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Egypt to put 20 journalists on trial on terrorism-related charges

Ahmed Omar / AP file

Mohammed Badr, a cameraman for Al-Jazeera Mubasher Misr, appears at a court in Cairo on Dec. 4, 2013.

Egypt said 20 Al-Jazeera journalists, including both Egyptians and foreigners, will face trial on terrorism-related charges.

Among them are three journalists employed by Al-Jazeera English, the Qatari-based international news channel. Award-winning Australian correspondent Peter Greste, Canadian-Egyptian producer Mohammed Fadel Fahmy, and Egyptian producer Baher Mohammed were arrested on Dec. 29 in a raid on a Cairo hotel room, which the network was using as a temporary bureau. The Egyptian government alleges that 12 of the Al-Jazeera journalists remain at large, while eight are in state custody, including Greste, Fahmy and Baher.

Authorities have not set a date for the trial or released the full list of the defendants' names. However, in a statement released by the General Prosecutor's office, the Egyptian defendants have been charged with “crimes of belonging to terrorist organizations violating the law, calling for disrupting the law and preventing state institutions from conducting their affairs, assault on personal liberties of citizens and damaging national unity and social peace.” 

The foreign defendants were charged with collusion, broadcasting false news and effectively harming national security. The government also alleged foreign media were harming Egypt’s image abroad.


"This attempt to criminalize legitimate journalistic work is what distorts Egypt's image abroad. The government's lack of tolerance shows that it is unable to handle criticism," said Sherif Mansour, the Middle East and North Africa coordinator of the nonprofit Committee to Protect Journalists.

The arrest and the charges brought against the journalists – a first since a military-backed popular revolt removed Egypt’s first democratically elected civilian President Mohammed Morsi from power in July -- have drawn strong international condemnation.

The move has also led many journalists and human rights organizations to fear the Egyptian government may be expanding its crackdown to other groups beyond the Muslim Brotherhood, which backs Morsi and has been outlawed as a "terrorist organization." Egypt has become among the most dangerous and difficult places to work for journalists.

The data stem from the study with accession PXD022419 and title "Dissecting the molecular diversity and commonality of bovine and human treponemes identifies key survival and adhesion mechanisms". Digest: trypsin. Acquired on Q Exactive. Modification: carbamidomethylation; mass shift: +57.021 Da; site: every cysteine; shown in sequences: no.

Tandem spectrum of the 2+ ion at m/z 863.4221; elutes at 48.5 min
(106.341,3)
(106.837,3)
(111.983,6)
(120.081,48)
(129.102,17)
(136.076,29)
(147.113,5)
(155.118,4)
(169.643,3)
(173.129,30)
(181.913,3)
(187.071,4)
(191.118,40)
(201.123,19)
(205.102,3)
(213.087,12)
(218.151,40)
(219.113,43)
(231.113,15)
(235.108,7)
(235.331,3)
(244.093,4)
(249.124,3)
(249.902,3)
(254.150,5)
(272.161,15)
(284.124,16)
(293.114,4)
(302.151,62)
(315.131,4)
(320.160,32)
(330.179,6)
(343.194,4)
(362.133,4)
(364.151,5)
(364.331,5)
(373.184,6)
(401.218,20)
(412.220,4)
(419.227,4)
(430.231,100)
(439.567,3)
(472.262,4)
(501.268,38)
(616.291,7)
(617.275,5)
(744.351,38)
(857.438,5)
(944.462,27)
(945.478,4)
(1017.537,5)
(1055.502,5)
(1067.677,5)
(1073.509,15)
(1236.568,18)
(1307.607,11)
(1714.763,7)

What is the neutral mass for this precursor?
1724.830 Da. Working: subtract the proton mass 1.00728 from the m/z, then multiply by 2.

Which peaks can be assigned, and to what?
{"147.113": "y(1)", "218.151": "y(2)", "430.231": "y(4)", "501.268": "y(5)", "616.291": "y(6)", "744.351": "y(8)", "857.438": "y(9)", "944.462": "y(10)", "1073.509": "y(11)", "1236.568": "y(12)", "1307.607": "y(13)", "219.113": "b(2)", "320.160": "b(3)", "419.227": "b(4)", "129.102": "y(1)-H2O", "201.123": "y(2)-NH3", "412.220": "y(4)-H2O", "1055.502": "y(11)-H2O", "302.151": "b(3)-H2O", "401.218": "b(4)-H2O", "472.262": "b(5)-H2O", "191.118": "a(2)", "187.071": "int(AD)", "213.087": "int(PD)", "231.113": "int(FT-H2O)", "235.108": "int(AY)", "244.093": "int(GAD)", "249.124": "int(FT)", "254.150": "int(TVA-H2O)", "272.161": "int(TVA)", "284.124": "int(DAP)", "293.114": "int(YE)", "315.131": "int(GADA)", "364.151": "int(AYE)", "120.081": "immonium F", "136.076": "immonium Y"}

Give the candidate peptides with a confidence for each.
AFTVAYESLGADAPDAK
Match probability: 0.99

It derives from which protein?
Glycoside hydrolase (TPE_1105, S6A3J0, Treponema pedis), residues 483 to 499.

“Today’s decision by Egypt’s chief prosecutor to refer a number of journalists to trial on alleged terrorism-related charges is a major setback for media freedom in Egypt,” said Salil Shetty, secretary general of nonprofit Amnesty International.

The organization considers the journalists to be prisoners of conscience, imprisoned solely for the peaceful exercise of their right to free expression, and is calling for them to be immediately and unconditionally released, according to a statement posted on the organization's website.

At a news conference in London Wednesday, Heather Allan, head of newsgathering for Al-Jazeera English, said the network was doing all it could to secure the release of all Al-Jazeera journalists detained in Egypt. Allan said some of the network's journalists have been held indefinitely, with their detentions renewed every 45 days without charge.

Tertius Pickard / AAP via AP file

Parents of detained Australian journalist Peter Greste, Lois and Juris Greste, speak during a press conference in Brisbane, Australia, Tuesday, Jan 21, 2014.

Conditions in the prisons are “horrific,” according to Allan and letters smuggled out by Fahmy and Greste. Allan also added, “We continue to support them, we managed to get food in, toiletries in, blankets. There is nothing there, they don’t give them anything even to sleep on, it’s the floor, basically” and the provisions that have been taken in “have been taken away.”

Egyptian authorities have depicted Al-Jazeera as biased toward Morsi and the Brotherhood, a description the network rejects.

Greste's parents joined the news conference from Australia via Skype. His father, Juris said the solitary confinement conditions are the biggest concern for their son’s mental and physical well-being.

“What upsets us the most is how much Peter loves the outdoors, and we know that being cooped up anywhere for more than 24 hours is hell for him,” his father said.

Earlier in January, a letter signed by more than 40 internationally renowned journalists representing more than 30 international media organizations called for the release of the journalists held in Egypt. The letter, which was also signed by NBC News, also emphasized that, “The arrest of these journalists has cast a cloud over press and media freedom in Egypt.”